Rise of the Necromancer

This deck can win via discard, reanimation, or raw planeswalker power. It would be a little more consistent if it focused exclusively on just one of these things—feel free to modify it for your purposes—but I wanted the first draft to showcase all of the different things that Liliana does well.

You should try to get Magic 2013 copies of both Duress and Mind Rot, because they both feature Liliana Vess flavor text. The Duel Decks versions of Demonic Tutor and Snuff Out have incredible Liliana artwork, so those should be priorities as well. Both the M13 and Duel Decks: Garruk vs. Liliana version of Mutilate feature Liliana quotes, so it depends which piece of art you prefer. I like the Zoltan Boros and Gabor Zsikszai piece on the Garruk vs. Liliana version, myself.

One of the minor themes running through this deck is the tension between immediate power and long-term ruin. The Chain Veil, Kothophed, Soul Hoarder, and Demonic Pact will help you . . . for a price. I've also included Grave Pact, Curse of Shallow Graves, and Promise of Power, because they fit the Liliana ethos and allow you to make the same kind of dark deals that Liliana does. And while Raven's Crime helps out our discard plan, it's mostly here to honor the creepy and mysterious Raven Man.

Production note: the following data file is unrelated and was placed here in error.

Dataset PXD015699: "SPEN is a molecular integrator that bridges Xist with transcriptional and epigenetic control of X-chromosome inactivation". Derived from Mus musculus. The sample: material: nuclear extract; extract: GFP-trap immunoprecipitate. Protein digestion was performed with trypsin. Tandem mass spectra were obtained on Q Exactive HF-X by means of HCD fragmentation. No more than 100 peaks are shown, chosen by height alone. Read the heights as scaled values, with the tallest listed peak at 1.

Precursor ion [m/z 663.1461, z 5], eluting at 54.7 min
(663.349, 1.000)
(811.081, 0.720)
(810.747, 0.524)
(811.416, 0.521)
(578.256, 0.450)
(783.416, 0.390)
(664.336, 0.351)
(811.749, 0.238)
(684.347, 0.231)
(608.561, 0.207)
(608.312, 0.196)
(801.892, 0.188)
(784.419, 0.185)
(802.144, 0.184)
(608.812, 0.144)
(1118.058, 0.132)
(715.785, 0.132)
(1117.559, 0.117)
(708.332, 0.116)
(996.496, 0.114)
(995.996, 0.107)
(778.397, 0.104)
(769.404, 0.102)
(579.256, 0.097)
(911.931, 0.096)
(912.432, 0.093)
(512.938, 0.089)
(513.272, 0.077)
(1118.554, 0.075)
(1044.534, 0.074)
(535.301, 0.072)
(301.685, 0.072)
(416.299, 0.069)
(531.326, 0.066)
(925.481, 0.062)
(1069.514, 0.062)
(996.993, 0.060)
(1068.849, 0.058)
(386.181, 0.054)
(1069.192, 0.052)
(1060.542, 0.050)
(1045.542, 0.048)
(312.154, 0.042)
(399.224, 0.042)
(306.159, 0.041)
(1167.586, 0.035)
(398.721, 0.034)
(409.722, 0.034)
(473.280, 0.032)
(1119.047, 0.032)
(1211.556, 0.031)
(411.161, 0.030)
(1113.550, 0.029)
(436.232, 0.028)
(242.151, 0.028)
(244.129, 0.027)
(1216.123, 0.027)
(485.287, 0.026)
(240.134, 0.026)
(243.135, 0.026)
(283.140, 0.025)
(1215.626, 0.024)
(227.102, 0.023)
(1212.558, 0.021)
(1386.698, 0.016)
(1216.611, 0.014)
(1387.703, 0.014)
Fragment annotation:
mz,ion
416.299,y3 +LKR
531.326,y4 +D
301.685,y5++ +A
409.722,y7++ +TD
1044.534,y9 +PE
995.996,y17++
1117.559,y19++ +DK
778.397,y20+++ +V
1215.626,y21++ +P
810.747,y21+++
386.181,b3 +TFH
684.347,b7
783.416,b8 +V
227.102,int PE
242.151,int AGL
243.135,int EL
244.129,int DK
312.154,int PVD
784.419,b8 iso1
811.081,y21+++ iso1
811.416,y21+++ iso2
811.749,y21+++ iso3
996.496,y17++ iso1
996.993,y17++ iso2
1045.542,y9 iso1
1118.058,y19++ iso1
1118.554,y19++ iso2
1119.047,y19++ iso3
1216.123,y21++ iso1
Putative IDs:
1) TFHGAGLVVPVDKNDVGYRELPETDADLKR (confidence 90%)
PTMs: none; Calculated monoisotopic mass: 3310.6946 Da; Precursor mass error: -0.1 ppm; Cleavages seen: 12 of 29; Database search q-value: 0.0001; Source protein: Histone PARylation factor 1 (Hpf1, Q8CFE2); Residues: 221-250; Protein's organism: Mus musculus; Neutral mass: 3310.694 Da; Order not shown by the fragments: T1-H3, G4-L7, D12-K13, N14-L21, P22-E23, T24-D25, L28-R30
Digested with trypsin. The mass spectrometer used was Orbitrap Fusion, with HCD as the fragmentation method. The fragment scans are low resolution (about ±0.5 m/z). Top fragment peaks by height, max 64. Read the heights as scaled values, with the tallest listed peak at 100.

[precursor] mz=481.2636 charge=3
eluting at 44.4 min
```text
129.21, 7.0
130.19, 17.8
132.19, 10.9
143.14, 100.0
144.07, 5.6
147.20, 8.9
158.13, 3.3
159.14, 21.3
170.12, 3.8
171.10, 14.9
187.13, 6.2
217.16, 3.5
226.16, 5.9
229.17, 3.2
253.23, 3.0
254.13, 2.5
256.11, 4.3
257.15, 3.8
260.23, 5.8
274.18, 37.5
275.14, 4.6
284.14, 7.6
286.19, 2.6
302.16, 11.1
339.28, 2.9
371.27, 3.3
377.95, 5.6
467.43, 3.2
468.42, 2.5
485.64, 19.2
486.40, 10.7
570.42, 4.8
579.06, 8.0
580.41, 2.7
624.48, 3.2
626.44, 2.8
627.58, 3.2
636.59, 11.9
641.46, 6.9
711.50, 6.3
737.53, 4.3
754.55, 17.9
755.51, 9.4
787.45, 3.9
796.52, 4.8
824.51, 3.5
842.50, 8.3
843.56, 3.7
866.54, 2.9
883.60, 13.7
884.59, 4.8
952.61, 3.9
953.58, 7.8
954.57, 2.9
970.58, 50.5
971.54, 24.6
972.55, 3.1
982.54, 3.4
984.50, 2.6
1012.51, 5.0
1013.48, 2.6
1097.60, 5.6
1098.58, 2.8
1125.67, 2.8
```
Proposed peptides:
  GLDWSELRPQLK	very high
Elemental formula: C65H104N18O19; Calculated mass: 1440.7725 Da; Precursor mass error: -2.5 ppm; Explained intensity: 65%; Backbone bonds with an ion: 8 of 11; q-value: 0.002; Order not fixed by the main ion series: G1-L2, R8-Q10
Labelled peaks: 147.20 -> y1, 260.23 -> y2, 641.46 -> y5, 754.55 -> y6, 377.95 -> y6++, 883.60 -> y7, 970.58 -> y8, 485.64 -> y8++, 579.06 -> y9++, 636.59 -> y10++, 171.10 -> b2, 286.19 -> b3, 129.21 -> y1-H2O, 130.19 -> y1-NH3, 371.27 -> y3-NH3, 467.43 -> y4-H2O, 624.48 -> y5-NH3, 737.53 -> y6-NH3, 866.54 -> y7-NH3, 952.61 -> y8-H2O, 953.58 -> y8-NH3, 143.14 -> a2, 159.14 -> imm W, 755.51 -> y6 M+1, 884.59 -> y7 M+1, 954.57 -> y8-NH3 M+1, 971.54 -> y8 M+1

What basic lands are best here? Well, Liliana is from Dominaria, so any lands from Magic's early years are fair game. Personally, I'm going to use Innistrad Swamp #258. Liliana spent a lot of time there, and the swamp depicted seems to have enveloped an old graveyard. What better way to showcases Liliana's bond with—and fear of—death?

The grave may await us all eventually, but right now I'm pretty happy to be healthy and alive. I'm going to take a walk around the neighborhood, grab a glass of cold-brew iced coffee, and settle in for another wonderful evening of Magic. After all, it's the little things that make life worth living.

Until next time

-Chas Andres